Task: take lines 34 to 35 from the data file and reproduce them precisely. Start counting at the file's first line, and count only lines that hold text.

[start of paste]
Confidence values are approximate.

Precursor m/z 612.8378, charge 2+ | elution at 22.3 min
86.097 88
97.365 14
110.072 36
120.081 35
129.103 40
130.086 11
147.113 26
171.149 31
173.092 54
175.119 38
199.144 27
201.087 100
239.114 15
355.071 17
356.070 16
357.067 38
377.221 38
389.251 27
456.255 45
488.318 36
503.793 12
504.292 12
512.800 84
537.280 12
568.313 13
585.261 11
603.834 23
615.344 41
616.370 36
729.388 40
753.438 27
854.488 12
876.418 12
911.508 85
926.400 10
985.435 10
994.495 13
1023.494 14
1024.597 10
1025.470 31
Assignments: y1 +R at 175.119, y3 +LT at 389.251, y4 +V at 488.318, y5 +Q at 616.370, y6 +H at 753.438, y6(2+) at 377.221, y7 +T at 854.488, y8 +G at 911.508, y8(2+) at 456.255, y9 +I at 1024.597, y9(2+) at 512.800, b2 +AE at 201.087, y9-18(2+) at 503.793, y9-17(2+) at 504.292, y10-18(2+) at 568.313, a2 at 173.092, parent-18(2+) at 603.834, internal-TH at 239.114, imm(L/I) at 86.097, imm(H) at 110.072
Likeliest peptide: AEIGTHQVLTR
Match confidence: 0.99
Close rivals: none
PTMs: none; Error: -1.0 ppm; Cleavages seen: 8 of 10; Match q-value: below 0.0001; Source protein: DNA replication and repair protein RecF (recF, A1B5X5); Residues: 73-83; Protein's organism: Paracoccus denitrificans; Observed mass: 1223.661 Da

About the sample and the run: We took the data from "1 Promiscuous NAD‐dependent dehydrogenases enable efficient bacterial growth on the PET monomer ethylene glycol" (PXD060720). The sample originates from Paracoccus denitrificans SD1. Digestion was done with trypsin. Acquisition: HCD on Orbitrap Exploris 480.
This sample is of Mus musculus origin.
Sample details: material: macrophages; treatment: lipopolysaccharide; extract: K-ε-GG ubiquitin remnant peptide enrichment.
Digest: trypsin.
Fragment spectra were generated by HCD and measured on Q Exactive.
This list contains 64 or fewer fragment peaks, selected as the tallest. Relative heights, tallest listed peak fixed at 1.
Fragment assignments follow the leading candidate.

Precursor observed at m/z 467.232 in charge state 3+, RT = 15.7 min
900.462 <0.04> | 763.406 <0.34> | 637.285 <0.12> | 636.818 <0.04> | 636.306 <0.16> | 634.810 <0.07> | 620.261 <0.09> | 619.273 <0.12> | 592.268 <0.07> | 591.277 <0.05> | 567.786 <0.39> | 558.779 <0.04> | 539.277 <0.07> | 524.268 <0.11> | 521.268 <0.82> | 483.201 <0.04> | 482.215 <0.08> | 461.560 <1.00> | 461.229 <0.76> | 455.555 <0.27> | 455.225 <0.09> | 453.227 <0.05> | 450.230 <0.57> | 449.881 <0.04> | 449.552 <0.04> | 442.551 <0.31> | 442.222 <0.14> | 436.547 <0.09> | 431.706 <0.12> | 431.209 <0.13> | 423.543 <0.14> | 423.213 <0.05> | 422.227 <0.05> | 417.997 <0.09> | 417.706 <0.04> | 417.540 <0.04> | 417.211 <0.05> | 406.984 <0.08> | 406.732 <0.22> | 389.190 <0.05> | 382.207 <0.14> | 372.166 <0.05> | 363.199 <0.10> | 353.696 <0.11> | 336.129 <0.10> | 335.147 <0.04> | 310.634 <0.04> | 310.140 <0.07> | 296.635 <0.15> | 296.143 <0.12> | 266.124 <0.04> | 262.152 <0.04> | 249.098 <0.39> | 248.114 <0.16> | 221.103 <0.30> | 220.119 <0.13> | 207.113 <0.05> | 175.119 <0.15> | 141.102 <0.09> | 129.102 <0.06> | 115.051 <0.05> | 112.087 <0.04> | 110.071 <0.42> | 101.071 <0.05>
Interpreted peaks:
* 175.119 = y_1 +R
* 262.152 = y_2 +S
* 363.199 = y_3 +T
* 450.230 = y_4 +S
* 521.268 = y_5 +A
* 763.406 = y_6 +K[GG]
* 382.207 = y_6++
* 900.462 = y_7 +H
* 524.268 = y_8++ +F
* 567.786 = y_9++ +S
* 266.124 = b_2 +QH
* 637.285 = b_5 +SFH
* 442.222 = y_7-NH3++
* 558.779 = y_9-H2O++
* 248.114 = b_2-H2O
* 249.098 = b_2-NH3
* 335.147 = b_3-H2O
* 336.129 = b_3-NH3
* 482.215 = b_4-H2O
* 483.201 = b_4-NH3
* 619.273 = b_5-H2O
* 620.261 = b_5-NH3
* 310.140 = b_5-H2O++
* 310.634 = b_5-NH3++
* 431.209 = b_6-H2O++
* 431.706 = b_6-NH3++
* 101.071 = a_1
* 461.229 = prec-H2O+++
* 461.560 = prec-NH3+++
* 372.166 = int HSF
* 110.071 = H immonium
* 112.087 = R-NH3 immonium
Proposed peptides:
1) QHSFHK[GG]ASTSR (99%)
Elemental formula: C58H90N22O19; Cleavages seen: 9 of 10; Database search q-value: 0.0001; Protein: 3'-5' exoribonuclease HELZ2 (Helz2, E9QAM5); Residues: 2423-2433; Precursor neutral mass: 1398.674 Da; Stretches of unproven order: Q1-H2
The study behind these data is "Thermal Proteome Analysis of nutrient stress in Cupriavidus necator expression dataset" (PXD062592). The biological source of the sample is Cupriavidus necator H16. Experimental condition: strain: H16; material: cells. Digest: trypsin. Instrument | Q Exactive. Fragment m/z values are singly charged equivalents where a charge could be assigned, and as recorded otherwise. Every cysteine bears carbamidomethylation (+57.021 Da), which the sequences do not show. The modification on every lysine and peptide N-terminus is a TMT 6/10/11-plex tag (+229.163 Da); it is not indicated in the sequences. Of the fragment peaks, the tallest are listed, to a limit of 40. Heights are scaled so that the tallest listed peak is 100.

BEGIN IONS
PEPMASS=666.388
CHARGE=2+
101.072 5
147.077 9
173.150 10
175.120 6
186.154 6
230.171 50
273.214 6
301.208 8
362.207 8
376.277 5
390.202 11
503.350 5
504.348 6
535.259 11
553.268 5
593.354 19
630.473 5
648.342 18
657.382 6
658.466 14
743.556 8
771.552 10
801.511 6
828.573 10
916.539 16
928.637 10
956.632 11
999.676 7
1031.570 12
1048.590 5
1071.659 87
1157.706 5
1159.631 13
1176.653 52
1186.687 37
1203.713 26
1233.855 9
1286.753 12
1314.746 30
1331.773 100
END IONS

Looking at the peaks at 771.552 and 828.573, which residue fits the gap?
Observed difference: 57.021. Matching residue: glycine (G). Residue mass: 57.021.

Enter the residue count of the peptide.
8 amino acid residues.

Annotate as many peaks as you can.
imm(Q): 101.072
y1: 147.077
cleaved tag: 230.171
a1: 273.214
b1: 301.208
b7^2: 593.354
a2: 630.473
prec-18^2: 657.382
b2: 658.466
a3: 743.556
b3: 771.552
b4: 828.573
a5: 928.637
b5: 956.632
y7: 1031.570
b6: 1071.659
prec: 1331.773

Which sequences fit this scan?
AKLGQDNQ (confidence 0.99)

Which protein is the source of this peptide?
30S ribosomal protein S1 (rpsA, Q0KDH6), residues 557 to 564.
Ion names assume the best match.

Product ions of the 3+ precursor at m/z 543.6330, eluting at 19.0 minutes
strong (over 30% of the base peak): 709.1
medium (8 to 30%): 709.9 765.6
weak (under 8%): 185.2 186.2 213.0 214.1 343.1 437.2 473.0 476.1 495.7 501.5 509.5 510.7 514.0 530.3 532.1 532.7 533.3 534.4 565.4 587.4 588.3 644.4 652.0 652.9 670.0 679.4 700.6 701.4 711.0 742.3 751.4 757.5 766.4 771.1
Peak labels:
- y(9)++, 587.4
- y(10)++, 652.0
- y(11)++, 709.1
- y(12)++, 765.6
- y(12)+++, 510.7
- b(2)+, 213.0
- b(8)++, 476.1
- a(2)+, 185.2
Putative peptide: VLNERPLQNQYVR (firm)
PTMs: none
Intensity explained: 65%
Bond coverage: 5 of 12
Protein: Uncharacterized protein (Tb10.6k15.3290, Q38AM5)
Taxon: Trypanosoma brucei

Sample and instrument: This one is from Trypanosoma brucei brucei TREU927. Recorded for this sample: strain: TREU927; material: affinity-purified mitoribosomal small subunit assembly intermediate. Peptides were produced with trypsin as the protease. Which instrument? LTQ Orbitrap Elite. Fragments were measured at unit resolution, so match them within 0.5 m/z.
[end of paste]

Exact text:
854.488 12
876.418 12